Marie set up District Theatre Company with Christian Loveless in early 2019 out of endless tube conversations on the state of British theatre, politics and Alan Partridge.
The work is political, with jokes, and tries to always live in the grey area. We like contradictions, happy rage and teary silliness and jokes that come out of being really pissed off.
Andy Whyment, Artistic Director of Squint Theatre, said of 'we don't have to do this' , the company's first show:
“'we don’t have to do this' is an essential look at power and powerlessness in one of the most extraordinary political moments in British history. It is playful, political and honest... a fascinating piece.”
Andy Whyment, Squint Theatre
we don't have to do this
With an initial R&D and sharing in March, we don’t have to do this came out of our horror at the British political meltdown in the face of Brexit.
We were disillusioned and angry and didn’t know what impact one person - or two people - could actually have. We did know however that we wanted to explore the confluence of performance and activism, and what happens when the lines start to blur.
We were tired of apathy, we wanted people to take to the streets, but to do that we realised we probably had to do it ourselves. So we took the 29th March Brexit deadline as a challenge, and set ourselves the goal of stopping Brexit - in 30 days.
Every day we went to Westminster, holding up a giant banner that read 'BE BRAVE WE DON'T HAVE TO DO THIS'. We were invited into Parliament, had pints in the Strangers Bar, became best friends with Steve 'Stop Brexit' Bray, got on TV, got in the Guardian, went to both the People's Vote march and the Brexit Betrayal rally, and had hundreds and hundreds of conversations with people from both sides.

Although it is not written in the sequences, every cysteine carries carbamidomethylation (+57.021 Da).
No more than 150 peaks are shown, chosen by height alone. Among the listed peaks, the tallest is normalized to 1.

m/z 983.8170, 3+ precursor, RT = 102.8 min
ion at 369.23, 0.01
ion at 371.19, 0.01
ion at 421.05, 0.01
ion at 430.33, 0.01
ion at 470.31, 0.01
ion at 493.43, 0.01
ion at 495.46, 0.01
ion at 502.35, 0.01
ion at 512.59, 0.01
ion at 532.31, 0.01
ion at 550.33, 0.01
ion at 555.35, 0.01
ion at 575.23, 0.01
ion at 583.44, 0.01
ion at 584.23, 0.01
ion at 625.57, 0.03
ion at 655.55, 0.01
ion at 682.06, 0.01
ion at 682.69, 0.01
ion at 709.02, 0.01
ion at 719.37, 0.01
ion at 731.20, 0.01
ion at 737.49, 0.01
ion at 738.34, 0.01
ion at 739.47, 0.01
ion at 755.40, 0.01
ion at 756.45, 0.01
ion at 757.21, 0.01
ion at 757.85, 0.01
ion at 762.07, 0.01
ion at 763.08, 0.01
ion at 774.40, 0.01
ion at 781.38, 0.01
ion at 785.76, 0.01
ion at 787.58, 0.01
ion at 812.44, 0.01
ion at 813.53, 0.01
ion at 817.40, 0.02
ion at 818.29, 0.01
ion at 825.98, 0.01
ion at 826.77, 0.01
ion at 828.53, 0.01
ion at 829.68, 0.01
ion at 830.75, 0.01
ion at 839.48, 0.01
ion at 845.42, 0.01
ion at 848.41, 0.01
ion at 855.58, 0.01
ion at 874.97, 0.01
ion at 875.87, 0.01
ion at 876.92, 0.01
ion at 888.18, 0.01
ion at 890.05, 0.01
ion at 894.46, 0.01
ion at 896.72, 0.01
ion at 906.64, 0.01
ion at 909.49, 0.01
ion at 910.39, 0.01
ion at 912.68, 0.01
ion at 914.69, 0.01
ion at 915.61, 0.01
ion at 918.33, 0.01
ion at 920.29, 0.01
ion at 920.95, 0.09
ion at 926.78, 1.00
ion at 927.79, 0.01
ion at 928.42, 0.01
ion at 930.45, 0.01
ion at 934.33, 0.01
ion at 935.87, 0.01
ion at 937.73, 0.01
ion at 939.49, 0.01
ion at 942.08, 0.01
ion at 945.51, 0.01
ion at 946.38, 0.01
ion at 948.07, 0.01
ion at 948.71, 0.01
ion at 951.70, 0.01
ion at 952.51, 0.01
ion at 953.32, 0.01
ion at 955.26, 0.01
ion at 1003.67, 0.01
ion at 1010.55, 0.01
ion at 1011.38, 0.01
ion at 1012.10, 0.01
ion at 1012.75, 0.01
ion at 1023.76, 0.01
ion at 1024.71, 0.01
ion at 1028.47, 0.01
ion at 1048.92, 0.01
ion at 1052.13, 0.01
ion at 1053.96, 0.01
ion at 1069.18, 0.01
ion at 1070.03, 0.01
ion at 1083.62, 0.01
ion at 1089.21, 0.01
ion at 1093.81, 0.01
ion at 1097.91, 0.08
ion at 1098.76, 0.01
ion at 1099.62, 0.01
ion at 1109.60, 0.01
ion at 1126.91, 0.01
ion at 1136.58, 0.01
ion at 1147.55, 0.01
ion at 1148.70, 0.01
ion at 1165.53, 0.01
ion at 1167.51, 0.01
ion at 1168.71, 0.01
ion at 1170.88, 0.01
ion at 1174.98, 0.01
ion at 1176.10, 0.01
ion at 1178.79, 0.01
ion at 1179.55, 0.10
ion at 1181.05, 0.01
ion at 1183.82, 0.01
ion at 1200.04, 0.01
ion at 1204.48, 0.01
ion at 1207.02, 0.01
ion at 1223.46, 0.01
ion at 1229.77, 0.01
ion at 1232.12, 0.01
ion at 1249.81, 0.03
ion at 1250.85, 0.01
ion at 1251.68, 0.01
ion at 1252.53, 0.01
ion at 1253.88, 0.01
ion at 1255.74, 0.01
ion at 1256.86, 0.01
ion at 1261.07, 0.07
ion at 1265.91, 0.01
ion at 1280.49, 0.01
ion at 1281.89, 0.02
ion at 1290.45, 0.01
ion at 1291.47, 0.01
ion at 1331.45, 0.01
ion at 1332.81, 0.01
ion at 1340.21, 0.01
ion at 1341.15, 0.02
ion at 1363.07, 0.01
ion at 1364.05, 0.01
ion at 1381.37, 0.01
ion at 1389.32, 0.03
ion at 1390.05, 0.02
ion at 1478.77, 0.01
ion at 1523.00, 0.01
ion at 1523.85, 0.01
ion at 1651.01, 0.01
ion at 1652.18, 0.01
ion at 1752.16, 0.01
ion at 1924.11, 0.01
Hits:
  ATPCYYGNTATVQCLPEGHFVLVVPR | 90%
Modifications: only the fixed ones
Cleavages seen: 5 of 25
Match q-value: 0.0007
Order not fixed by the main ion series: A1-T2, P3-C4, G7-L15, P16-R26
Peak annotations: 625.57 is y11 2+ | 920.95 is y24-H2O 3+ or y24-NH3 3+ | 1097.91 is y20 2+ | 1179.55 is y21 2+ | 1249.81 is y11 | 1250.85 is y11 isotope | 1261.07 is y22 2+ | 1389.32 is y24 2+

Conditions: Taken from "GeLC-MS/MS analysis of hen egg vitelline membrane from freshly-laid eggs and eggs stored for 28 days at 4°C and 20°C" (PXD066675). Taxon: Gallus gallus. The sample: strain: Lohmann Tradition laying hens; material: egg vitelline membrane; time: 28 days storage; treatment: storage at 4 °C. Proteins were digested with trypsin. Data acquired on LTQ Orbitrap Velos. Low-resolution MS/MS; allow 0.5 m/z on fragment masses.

And, on the 29th March, Brexit didn’t happen. We stopped it? Did we stop it?
We didn’t stop it. It’s happening.
'we don’t have to do this' explores the performance of activism and the activism of performance. Part protest; part tragi-comedy; part visceral dissection of power, political structures and our relationship to them: it is a show that takes a stand. And urges other people to take one too.
The Town held up a microscope to 21st Century British suburban life, exploring love, loss, nationhood and our fragile humanity, with bunting and scones, and a soundtrack from Robbie Williams, Hubert Parry and Kool and the Gang.
Both hilarious and heartbreaking, it followed the twists, turns and intersects in the lives of the inhabitants of a small, unknown but somehow familiar, town, and had it's premier at Drayton Arms Theatre in September 2019.
Cast and crew:
Dir. Júlia Levai
Development continues with a tour in the works for 2021.
THE Future's Not what it used to be
Our third play, The Future's Not What it Used to Be, is a comedy about impending doom.
Taking the Mercer's Doomsday Pageant from the mid 15th Century and cult 1970s dystopian thriller DOOMWATCH as starting points, it examines our relationship with our past and our past's relationship with our future.
This is small town British life, in the shadow of the apocalypse.
We're currently writing, with regular collaborator George Seymour from our own real life dystopian quarantines via Zoom, WhatsApp and GoogleDrive.
When we are allowed to perform again, if we're allowed to perform again, we will preview it in 2021.